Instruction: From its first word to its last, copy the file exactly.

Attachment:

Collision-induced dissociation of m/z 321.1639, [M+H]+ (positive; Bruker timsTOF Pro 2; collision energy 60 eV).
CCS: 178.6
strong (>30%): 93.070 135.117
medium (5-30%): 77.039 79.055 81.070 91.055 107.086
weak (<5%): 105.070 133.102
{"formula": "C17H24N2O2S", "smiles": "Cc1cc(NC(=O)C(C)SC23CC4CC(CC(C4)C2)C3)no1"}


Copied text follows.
Collision-induced dissociation of m/z 321.1639, [M+H]+ (positive; Bruker timsTOF Pro 2; collision energy 60 eV).
CCS: 178.6
strong (>30%): 93.070 135.117
medium (5-30%): 77.039 79.055 81.070 91.055 107.086
weak (<5%): 105.070 133.102
{"formula": "C17H24N2O2S", "smiles": "Cc1cc(NC(=O)C(C)SC23CC4CC(CC(C4)C2)C3)no1"}